That Spicy Tangy Syrupy Nourishing Drink


http://www.deccanherald.com/content/205701/that-spicy-tangy-nourishing-drink.html

Radha Prathi

LIVING IN THE KITCHEN

Grandma’s favourite recipe for a bad cold, a spicy soup, and an accompaniment to go with rice — good old rasam is all these and more

The Sanskrit word rasa is probably one of the few words which has retained the various shades of colour and evokes a hoary tradition in Indian art. Rasa which means emotions, theme, taste, contents and colours in just about every Indian language has gained an enviable place in the world of fine dining.

No South Indian cuisine worth its salt can ever be complete without the quintessential rasam. Be it a wedding, festival, balanced baby food or a bout of illness, the rasam in one of its many avatars can prove to be a blessing. Today the rasam, has metamorphosed into the universal soup .

Though the world of art lays claim to nava rasams, the culinary world begs to differ by offering hundreds of creative variations. Some classical versions of the rasam concoctions can ease colds, coughs and simple fevers.

Traditional rasam drunk as soup or taken with hot rice can keep the body hydrated, nourished. Selected spices and the liberal lime juice which lace the magical liquid with plenty of medicinal properties and Vitamin C can raise immunity levels and cajole an ailing person to bounce back to good health.

Ginger rasam

Ingredients: ¼ cup ginger, 2 green chillies, 2 tomatoes — quartered, half a spoon of rasam powder, half a cup of moong dal, half a teaspoon of turmeric, 2 tablespoons of fresh lime juice, 2 teaspoons of salt, half a teaspoon of mustard, 1 teaspoon of cooking oil, 1 sprig of curry leaves, 1 sprig of coriander leaves.
Method: Peel the ginger, cut it and grind them with green chillies. Pressure cook moong dal with a pinch of turmeric. Add salt, rasam powder, tomatoes to a litre of water and allow it to boil to half its quantity on a low flame. Add chilli-ginger paste to the boiled contents and bring it to a boil. Add the cooked dal to the contents and add another half a litre of water and put off the flame when the rasam comes to a boil. Pour the lime juice to the contents. Add oil to a pan and throw in mustard seeds and season the rasam. Add freshly -washed and cut coriander and curry leaves to the rasam and serve it hot as it is or with some hot rice.

Buttermilk rasam

Ingredients:  2 tomatoes — quartered, half a teaspoon of rasam powder, half a  teaspoon of turmeric, half a litre of sour churned buttermilk, 2 teaspoons of salt, half a teaspoon of ajwain, 1 teaspoon of cooking oil, 1 sprig of curry leaves, 1 sprig of coriander leaves.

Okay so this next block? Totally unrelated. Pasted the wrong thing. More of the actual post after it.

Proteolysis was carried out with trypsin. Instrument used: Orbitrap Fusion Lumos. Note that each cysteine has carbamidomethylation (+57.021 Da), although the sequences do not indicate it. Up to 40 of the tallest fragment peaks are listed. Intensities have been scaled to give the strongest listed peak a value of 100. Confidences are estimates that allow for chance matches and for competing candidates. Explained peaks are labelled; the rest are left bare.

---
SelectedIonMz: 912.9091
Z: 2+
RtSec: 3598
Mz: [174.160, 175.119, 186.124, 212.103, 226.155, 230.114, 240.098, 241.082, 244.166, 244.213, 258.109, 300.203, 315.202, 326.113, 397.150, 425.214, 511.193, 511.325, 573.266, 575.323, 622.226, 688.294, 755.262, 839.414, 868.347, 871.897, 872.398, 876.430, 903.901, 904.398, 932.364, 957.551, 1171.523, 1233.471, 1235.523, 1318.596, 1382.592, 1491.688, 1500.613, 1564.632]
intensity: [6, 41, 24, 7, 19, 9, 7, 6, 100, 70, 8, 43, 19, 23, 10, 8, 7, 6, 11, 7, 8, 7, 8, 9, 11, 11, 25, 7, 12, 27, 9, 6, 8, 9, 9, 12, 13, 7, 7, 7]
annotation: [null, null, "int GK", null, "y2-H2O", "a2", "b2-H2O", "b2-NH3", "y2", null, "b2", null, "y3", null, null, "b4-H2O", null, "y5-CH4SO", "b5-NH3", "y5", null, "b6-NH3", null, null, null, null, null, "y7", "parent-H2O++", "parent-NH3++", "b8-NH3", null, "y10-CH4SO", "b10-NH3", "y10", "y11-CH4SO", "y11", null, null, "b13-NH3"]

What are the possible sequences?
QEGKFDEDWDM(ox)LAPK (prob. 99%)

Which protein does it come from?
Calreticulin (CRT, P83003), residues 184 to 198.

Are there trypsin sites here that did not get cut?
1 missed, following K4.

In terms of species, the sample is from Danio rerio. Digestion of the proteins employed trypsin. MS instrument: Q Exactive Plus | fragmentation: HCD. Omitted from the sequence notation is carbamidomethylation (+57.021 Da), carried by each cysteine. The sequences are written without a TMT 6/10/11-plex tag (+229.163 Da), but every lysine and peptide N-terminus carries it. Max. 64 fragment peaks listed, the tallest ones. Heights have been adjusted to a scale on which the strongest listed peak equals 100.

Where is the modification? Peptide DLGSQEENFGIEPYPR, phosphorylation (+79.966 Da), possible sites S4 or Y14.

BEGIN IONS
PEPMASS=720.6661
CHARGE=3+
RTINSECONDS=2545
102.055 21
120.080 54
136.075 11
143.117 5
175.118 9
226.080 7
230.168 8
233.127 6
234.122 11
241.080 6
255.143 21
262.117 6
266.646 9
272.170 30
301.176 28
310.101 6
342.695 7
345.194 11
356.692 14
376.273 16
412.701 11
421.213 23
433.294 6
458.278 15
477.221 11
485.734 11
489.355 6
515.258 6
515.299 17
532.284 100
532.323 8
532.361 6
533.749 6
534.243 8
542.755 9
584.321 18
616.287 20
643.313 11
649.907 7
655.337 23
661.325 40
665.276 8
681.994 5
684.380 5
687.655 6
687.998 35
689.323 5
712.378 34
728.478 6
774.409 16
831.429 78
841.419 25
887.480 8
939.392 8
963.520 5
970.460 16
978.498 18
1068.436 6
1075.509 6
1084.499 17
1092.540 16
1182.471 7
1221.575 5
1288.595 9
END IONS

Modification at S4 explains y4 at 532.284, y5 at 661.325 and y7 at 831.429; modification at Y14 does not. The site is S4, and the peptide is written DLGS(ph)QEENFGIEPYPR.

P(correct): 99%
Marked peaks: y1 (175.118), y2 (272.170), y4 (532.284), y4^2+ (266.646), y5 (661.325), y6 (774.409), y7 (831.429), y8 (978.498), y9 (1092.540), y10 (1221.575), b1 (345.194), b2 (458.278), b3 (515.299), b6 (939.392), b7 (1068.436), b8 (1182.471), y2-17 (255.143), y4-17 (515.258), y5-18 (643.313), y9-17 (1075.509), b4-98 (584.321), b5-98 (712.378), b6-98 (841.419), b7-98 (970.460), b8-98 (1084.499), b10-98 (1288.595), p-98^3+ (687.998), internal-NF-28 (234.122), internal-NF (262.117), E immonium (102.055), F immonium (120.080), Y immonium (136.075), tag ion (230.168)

Method: Add salt, turmeric, rasam powder, tomatoes to a litre of water and allow it to boil to half its quantity on a low flame. Pour churned buttermilk to the contents and bring it to a boil. Add oil to a pan and throw in the ajwain seeds and season the rasam. Add freshly-washed and cut coriander and curry leaves to the rasam and serve it hot as it is or with some hot rice.

Pepper rasam

Ingredients: 2 tomatoes — quartered, 1 tablespoon of granulated pepper, 2 tablespoons of lemon juice, 2 tablespoons salt -half a teaspoon of mustard, half a teaspoon of ghee, 1 sprig of curry leaves.
Method: Add salt, granulated pepper, tomatoes to a litre of water and allow it to boil to half its quantity on a low flame. Add another half litre of water and bring it to a boil. Pour the lime juice to the contents. Add ghee to a pan and throw in mustard seeds and season the rasam. Add freshly-washed and cut curry leaves to the rasam and serve it hot with some hot rice.

Jeera rasam

Ingredients: 1 tablespoon of jeera, 1 teaspoon toor dal, 1 teaspoon of rasam powder, 1 tablespoon of tamarind extract, 2 teaspoons salt, half a teaspoon of mustard, half a  teaspoon of cooking oil, 1 sprig of curry leaves.
Method: Grind jeera, toor dal and curry leaves to a fine powder. Add tamarind extract, salt and rasam powder to a litre of water and allow it to boil to half its quantity on a low flame. Add another half a litre of water and add the jeera powder to the contents and bring it to a boil. Add oil to a pan and add mustard seeds and season the rasam. Add freshly-washed and cut curry leaves to the rasam and serve it hot with some hot rice.

Note: If you have neem flowers or dried solanum available in condiment shops, they can also be added to the seasoning of the pepper and jeera rasam to make it more medicinal and effective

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